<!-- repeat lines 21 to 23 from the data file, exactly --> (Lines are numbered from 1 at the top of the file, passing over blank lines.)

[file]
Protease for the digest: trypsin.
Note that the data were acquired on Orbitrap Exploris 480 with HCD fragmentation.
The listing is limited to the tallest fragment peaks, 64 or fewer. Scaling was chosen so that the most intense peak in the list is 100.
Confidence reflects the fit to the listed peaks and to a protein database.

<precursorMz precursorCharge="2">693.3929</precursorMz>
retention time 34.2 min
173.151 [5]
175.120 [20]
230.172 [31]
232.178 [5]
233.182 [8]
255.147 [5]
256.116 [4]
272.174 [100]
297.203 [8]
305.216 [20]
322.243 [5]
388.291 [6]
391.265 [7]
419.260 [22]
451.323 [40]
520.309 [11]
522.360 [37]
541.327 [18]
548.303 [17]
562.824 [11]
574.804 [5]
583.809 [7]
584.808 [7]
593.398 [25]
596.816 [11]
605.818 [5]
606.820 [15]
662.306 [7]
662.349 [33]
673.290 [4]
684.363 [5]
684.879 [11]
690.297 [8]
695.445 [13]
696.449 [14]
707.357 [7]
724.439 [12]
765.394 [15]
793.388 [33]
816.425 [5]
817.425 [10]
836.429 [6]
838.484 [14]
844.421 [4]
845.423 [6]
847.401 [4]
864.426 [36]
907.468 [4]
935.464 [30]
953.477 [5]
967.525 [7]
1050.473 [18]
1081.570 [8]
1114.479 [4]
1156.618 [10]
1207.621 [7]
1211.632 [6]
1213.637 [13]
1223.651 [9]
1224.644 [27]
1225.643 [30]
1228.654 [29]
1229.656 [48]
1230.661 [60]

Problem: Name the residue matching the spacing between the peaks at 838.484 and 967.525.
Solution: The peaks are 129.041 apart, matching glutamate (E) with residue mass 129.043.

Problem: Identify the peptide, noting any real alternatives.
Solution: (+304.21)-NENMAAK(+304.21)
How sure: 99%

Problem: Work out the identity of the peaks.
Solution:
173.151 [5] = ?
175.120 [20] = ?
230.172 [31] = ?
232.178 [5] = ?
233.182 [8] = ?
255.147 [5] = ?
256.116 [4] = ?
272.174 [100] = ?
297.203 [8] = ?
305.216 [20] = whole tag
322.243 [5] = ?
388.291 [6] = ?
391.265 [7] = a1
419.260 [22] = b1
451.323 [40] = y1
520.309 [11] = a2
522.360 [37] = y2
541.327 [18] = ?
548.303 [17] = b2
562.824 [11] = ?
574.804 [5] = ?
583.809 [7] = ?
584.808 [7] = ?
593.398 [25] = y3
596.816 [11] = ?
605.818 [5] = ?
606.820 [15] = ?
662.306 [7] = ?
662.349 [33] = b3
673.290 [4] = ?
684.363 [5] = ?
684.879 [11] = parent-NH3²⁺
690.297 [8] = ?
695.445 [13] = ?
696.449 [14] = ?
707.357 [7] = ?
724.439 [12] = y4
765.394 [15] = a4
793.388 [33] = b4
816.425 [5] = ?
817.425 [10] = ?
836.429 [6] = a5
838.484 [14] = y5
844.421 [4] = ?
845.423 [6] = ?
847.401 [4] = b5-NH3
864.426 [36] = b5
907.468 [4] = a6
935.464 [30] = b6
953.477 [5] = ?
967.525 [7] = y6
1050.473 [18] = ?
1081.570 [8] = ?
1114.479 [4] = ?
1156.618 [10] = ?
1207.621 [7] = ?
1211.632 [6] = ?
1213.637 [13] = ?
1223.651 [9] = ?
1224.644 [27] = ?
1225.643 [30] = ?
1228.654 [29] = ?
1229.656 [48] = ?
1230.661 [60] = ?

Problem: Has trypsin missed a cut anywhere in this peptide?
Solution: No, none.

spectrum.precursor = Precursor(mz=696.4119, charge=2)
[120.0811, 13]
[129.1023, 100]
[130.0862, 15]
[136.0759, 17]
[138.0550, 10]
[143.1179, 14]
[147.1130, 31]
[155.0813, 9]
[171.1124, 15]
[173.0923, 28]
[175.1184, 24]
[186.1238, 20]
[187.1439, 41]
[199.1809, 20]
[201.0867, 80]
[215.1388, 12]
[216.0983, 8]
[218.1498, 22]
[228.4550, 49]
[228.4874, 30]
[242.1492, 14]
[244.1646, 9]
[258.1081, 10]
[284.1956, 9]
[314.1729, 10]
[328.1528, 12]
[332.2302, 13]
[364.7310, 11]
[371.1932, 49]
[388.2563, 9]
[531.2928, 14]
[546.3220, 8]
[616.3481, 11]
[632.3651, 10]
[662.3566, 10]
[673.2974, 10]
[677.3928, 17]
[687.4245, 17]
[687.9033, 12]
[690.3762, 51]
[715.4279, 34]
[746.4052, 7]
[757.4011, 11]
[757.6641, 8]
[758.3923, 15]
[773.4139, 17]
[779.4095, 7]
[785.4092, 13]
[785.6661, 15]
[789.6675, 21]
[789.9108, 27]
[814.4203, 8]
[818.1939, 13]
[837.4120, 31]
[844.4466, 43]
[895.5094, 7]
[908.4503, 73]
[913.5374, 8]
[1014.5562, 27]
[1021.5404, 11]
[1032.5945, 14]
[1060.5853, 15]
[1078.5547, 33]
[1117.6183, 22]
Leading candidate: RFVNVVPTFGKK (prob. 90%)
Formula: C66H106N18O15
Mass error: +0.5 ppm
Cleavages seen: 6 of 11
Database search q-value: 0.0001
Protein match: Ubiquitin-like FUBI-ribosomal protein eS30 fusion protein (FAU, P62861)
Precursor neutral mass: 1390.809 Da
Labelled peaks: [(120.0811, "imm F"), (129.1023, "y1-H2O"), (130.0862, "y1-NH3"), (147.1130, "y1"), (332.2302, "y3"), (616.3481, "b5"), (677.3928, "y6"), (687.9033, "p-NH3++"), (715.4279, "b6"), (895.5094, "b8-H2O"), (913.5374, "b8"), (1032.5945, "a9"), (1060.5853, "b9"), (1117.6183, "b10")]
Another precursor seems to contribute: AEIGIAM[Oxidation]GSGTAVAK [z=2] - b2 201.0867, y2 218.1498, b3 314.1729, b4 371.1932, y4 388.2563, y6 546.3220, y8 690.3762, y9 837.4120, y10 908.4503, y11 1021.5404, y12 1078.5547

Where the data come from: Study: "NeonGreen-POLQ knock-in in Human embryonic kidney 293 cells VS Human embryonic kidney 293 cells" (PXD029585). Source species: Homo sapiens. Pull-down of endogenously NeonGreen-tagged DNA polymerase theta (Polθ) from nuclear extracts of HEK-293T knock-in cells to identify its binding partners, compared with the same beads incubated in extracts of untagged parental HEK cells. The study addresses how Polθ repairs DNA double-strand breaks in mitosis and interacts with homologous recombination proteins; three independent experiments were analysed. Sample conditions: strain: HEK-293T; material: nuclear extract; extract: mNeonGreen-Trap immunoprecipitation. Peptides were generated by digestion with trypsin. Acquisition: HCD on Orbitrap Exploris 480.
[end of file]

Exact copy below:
451.323 [40]
520.309 [11]
522.360 [37]